where x^{j}_{i} is the i’th attribute of the individual at bank j.

Bank j can use homomorphic encryption to compute u_{j} subscore_{j}. We first define a set of modified weights v^{j}_{i} for attribute i for bank j as:
v^{j}_{i} = u_{j} w_{i}
and then let the bank compute a weighted sum exactly as in the one bank case but using weights v^{j}_{i} instead of w_{i}:
u_{j} subscore_{j} = v^{j}_{1} x^{j}_{1} + v^{j}_{2} x^{j}_{2} + … + v^{j}_{n} x^{j}_{n}

The credit bureau adds up all the u_{j} subscore_{j} that it receives from various banks to find the credit score of the individual.

We can however get one further level of privacy in this case where the credit bureau is able to compute the total score of an individual without learning any of the subscore_{j}. If this extra privacy is desired, we modify the procedure as follows:
 Bank j computes
disguised_subscore_{j} = u_{j} subscore_{j} + r_{j}
where r_{j} is a random number chosen by bank j. The bank communicates the disguised_subscore to the credit bureau. (Note for the geeks: Actually since the bank computes and communicates an encrypted form of this quantity homomorphically, it needs to encrypt r_{j} also. This is possible since we are using public key cryptography – the public key of the credit bureau is publicly available and anybody can encrypt using this key; but only the bureau can perform decrpytion because only it has the private key).

All the banks collectively compute the sum of all the r_{j} using secure multi party computation based on secret sharing methods which ensure that no bank learns the r_{j} of any other bank. The sum of all the r_{j} (let us call it sum_r) is communicated to the credit bureau.

The credit bureau computes the sum of all the disguised_subscore_{j}. From this result, it subtracts sum_r to get the correct total credit score.

At the end therefore:
 The credit bureau knows the total credit score of the individual.

The credit bureau has not revealed either its scoring rule or the credit score of the individual.

The bank has not revealed any confidential information about the customer to the credit bureau: not even the sub score based on data in its possession.

The above procedure is repeated for each individual. The modified weights v^{j}_{i} would be the same for all individuals at the same bank, but x^{j}_{i} would of course vary from individual to individual. To be precise, we should write the i’th attribute of the k’th individual at the j’th bank as x^{jk}_{i}. The r_{j} (and therefore sum_r) should also ideally vary from individual to individual: strictly speaking, these are actually r^{k}_{j} and sum_r^{k} for individual k. Similarly, disguised_subscore_{j} should strictly speaking be disguised_subscore^{k}_{j}
Allowing the individual to verify all computations
How does an individual detect any errors in the credit score? How does an external auditor verify the computations for a sample of individuals?
The individual k would be entitled to receive a credit report from the credit bureau that includes (a) the unencrypted total credit score (total_score^{k}), (b) the encrypted disguised_subscore^{k}_{j} for all j, (c) the encrypted modified weights v^{j}_{i} for all i and j and (d) sum_r^{k}. Actually, (b), (c) and (d) should be publicly revealed by the credit bureau on its website because they do not leak any information.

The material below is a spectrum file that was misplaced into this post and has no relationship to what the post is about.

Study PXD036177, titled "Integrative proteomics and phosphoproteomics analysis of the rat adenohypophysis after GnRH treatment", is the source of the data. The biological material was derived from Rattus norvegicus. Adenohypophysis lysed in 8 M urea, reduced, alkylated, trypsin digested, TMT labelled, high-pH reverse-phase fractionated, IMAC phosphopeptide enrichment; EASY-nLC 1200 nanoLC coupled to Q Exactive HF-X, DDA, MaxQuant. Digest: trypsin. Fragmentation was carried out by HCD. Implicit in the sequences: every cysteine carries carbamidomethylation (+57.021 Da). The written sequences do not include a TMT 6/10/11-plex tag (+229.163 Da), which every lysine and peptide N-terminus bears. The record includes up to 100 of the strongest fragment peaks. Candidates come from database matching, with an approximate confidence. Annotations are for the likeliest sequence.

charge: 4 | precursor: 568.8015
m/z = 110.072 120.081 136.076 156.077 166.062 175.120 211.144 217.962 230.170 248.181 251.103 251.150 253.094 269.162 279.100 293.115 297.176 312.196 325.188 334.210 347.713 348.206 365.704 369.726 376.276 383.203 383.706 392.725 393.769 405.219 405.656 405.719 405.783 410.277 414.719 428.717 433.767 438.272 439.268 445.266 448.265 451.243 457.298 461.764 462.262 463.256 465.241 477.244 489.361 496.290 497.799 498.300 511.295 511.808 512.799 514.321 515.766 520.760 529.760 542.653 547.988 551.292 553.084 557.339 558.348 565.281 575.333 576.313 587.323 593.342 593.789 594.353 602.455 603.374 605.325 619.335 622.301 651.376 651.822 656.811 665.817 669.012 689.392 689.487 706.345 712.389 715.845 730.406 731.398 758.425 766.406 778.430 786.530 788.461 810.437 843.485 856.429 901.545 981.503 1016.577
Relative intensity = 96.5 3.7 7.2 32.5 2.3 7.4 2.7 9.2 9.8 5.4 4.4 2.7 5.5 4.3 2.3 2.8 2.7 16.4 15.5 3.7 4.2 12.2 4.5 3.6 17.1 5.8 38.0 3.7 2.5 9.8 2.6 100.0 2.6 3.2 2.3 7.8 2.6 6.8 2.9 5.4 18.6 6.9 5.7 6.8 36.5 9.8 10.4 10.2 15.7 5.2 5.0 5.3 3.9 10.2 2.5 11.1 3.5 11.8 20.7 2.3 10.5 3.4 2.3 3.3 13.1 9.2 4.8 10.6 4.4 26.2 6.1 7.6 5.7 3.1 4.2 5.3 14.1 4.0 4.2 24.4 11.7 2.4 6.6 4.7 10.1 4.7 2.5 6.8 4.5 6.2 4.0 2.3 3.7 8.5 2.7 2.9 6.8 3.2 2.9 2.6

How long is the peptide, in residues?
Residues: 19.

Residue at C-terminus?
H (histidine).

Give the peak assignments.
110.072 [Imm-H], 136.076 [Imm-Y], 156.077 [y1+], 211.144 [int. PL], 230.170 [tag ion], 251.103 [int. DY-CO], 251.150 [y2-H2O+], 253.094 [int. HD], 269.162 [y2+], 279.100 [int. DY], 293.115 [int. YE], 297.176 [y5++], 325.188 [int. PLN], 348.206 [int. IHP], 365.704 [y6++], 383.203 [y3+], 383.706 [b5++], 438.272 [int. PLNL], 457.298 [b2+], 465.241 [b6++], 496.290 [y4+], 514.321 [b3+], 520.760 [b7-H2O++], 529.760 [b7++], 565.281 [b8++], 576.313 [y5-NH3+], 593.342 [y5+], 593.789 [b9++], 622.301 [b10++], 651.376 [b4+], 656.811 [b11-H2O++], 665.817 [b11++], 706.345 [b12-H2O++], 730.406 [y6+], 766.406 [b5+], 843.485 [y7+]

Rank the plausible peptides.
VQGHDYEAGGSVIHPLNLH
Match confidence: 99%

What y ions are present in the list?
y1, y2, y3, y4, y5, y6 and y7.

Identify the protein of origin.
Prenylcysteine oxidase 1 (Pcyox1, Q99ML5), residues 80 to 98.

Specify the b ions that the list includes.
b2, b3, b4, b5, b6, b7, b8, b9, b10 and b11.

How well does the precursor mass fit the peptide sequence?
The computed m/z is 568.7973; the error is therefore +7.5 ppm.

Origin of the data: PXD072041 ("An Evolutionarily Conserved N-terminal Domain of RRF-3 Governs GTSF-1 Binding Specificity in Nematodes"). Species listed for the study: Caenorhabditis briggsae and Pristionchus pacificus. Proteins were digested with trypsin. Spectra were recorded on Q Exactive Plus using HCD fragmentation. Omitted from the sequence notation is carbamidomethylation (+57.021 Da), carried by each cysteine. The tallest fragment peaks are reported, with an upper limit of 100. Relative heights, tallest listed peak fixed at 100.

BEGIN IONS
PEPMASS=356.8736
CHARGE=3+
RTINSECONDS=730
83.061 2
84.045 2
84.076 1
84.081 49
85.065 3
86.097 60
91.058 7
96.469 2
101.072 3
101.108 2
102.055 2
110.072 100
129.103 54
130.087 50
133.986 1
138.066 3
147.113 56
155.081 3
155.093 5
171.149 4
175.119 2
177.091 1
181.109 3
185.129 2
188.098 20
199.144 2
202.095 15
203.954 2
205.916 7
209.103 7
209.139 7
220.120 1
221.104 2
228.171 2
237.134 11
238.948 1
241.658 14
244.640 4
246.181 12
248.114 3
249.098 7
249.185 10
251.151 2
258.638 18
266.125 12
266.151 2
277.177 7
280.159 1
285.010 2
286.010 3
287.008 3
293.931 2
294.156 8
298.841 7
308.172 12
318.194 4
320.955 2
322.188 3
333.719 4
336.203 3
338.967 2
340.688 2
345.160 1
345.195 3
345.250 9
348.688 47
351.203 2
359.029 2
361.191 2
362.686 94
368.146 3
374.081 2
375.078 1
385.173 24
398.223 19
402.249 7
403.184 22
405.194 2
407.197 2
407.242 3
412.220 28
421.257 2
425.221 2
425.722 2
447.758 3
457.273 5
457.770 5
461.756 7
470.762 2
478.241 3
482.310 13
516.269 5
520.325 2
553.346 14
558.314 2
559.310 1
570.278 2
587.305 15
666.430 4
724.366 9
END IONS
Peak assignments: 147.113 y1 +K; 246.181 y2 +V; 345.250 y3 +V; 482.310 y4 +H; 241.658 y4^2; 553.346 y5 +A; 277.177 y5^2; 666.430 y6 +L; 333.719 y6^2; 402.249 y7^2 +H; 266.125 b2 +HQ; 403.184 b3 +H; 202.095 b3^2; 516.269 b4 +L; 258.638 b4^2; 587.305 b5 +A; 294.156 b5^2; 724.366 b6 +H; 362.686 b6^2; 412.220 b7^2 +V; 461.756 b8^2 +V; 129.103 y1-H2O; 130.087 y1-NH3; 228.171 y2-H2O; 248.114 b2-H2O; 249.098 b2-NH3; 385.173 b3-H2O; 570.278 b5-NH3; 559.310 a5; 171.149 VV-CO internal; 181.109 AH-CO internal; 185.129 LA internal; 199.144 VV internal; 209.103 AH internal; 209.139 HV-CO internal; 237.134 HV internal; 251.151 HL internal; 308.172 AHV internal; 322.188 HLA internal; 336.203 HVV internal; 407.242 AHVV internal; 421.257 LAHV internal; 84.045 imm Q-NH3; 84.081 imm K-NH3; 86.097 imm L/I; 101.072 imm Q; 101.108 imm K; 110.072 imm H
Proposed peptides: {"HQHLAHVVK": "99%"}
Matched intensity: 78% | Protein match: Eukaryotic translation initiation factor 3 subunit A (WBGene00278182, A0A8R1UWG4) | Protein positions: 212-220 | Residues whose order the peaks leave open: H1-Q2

The individual k would also be entitled to get two pieces of information from bank j: (a) the attributes x^{jk}_{i} for all i and (b) the random number r^{k}_{j}.
With this information, the individual k can verify the computation of the encrypted disguised_subscore^{k}_{j} for all j (using the same homomorphic encryption method used by the banks). The individual can also verify sum_r^{k} by adding up the r^{k}_{j}. Using the public key of the credit bureau, the individual can also encrypt total_score^{k} – sum_r^{k} and compare this with the encrypted sum obtained by adding up all the disguised_subscore^{k}_{j} homomorphically.
The same procedure would allow an auditor to verify the computation for any sample of individuals.
The careful reader might wonder how the individual can detect an attempt by a bank to falsify r^{k}_{j}. In that case, sum_r^{k} will not match the sum obtained by adding up the r^{k}_{j}, but how can the individual determine which bank is at fault? To alleviate this problem, each bank j would be required to construct a Merkle tree of the r^{k}_{j} (for all k) and publicly reveal the root hash of this Merkle tree. Individual k would then also be entitled to receive a path of hashes in the Merkle tree leading up to r^{k}_{j}. It is then impossible to falsify any of the r^{k}_{j} without falsifying the entire Merkle tree. Any reasonable audit procedure would detect a falsification of the entire Merkle tree. Depending on the setup, the auditor might also be able to audit (a sample of) the secure multi party computation of r^{k}_{j} directly by verifying a (sub) sample of the secret shares.
Conclusion
At the end, we would have built a secure credit bureau. A Equifax scale hacking of such a bureau would be of no concern to the public; it would be a loss only for the bureau itself. Mathematics gives us the tools required to do this. The question is whether we have the good sense and the will to use these tools. The principal obstacle might be that the credit bureau would have to earn its entire income by selling credit scores; it would not be able to sell personal information about the individual because it does not have that information. But this is a feature and not a bug.